Artist Interview: Nicole Dollanganger Edit
Posted on: October 20, 2015
By: Anne Alexander
You might not know her name yet, but that’s soon to change. Nicole Dollanganger is the 24-year-old Canuck who set Grimes’ musical heart ablaze and is the very first signee to Boucher’s brand spankin’ new label Eerie Organization. As a matter of fact she’s the very reason behind the label’s creation. Boucher told Billboard in late August she created Eerie because she felt it was “a crime against humanity for this music not to be heard.” Big praise coming from one of the biggest successes in the indie music world in the past decade. Knowing what we do about Grimes’ sound, the relationship seems nearly inevitable. Dollanganger’s polished, airy, and macabre sound is a glove on Boucher’s practiced hand, and she’ll be joining the mercurial popstress on stage opening for Lana Del Rey on select dates during her Endless Summer tour. Thanks to Eerie Organization you too can hear that very music which was just released in the form of a full length Dollanganger is calling Natural Born Losers.
Beyond the music Dollanganger is an enigmatic young creative who’s firmly planted in the digital realm, with an internet presence that’s all but been perfected showcasing her own drawings, morbid stills and low-fi photos. And yet she still cites her family and hometown as having influenced her art greatly. Right now she’s focused on imbuing her work with visuals to enhance the experience of consuming her sound.
I recently caught up with her to chat a bit about her influences, the relationship she has with Eerie and some of her other passions.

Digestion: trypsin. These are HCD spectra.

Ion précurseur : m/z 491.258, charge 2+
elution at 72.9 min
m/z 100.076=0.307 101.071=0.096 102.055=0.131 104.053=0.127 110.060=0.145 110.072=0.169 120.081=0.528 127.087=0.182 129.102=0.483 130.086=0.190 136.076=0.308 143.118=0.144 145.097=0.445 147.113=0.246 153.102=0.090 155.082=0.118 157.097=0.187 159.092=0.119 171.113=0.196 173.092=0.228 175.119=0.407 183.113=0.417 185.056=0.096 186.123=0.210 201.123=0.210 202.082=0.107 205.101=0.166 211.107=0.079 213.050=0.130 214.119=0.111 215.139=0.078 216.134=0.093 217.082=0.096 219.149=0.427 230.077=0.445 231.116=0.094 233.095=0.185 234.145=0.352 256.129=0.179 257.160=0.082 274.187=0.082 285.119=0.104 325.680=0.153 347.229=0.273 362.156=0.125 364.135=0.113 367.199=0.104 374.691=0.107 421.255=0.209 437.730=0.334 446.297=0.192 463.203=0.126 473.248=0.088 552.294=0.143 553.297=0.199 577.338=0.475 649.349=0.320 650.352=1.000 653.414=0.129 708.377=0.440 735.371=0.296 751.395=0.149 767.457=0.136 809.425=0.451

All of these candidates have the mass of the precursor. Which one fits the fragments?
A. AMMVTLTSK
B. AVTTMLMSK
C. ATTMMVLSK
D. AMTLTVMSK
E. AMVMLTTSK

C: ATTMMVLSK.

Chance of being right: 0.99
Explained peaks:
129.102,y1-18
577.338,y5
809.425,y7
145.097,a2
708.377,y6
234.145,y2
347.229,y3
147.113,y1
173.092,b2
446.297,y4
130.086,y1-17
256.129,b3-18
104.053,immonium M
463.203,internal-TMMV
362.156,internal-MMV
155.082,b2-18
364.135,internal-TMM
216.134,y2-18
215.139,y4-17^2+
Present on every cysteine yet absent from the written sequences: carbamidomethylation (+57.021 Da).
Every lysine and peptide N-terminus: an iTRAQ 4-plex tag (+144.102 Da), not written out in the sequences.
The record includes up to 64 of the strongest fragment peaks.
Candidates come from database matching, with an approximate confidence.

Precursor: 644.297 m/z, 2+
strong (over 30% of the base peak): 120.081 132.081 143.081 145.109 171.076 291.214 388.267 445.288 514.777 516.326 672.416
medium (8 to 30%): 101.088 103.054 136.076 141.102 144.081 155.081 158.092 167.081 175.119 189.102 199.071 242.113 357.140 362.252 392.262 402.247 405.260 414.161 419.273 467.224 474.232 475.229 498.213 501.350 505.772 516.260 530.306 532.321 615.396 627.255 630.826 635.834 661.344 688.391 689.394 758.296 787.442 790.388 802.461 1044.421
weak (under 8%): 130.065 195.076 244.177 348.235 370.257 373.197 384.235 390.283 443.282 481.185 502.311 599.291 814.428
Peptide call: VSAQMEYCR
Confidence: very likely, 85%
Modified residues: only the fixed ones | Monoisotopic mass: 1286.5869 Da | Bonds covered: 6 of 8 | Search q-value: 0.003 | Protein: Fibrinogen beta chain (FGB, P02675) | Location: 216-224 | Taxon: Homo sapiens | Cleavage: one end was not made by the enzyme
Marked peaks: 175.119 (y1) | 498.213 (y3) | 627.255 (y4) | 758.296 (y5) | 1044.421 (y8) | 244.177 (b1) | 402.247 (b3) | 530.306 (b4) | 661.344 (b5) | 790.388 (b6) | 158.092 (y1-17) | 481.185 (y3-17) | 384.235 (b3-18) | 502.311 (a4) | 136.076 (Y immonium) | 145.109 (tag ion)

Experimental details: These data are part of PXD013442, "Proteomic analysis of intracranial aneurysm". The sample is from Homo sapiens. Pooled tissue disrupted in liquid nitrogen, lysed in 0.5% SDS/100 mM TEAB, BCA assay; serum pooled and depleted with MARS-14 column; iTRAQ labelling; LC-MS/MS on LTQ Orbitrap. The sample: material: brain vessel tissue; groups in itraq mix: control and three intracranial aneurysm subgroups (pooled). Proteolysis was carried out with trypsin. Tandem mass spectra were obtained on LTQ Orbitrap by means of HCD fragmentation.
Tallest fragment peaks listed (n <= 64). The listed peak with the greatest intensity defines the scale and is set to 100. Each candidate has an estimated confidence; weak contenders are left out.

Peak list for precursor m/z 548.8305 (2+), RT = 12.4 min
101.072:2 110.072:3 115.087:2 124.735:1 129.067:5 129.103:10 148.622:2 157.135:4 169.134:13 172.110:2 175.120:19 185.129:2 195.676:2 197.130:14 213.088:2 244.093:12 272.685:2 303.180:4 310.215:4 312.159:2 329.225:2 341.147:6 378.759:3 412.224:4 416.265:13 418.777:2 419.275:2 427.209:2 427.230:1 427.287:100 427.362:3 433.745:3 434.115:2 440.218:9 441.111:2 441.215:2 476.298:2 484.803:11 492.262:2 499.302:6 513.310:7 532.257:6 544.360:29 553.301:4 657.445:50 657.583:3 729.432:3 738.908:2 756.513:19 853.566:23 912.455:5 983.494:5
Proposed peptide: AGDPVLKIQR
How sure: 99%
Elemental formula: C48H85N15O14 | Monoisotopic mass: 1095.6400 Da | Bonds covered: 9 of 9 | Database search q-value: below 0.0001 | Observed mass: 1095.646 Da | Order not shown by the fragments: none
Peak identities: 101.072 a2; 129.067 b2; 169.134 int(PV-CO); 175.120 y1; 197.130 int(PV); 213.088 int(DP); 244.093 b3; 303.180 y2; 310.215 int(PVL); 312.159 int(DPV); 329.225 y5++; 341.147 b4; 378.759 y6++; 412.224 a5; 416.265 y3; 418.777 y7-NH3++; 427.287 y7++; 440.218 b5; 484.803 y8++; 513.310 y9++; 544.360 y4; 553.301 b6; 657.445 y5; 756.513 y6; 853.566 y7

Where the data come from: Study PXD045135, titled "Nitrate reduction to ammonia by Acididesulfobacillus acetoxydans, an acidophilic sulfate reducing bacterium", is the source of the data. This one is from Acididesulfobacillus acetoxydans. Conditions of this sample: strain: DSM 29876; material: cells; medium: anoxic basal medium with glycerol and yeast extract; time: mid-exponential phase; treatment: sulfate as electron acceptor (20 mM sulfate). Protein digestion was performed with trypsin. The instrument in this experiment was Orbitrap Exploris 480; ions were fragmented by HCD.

Audio Femme: So I see you’re from Stouffville, Ontario. Where exactly is that and what’s it known for?
Nicole Dollanganger: Stouffville is about an hour from the city of Toronto, right in the downtown area. It’s not too far. It would be known for being a bit of a farming community. We have a strawberry festival; I guess that’s the other thing.
AF: When you’re writing music do you think about how you want it be consumed or is an exercise solely in creation and catharsis?
ND: It’s definitely more of an exercise in creation. Initially my thoughts are with making it and only after it’s done do I sort of wonder about releasing it and all of that.
AF: I know your parents are both doll collectors and that that imagery has factored into your art and music. What’s your relationship to the dolls now and what do they signify for you?
ND: Dolls are a big deal to me. I love all different kinds, but especially the ones that I began collecting through my mom. I love the history behind them, dolls especially from the 20’s to 50’s were so delicate, a lot of them were made out of chalk. For them to have survived to this time means that someone loved them and cared about them enough to see that they are here now. I always feel like they come with a deep loving history. The first item ever that I was given was a doll and I still have it. I have a lot of sentimental history with that doll. I always find it kind of weird when people say they’re scared of dolls because I just think there’s like nothing less scary than an object that was made for a kid to take care of, you know?
AF: What’s your relation and fascination with the macabre?
ND: My dad always says it’s the way I’ve always been. Even as a child it was always the horror cartoons I wanted to watch. I guess I was always inclined. I’ve been interested in exploring things that scare me forever, because it makes it less scary to face head on and to try and understand it rather than to put my back to it.
AF: How does your internet persona translate to you in real life?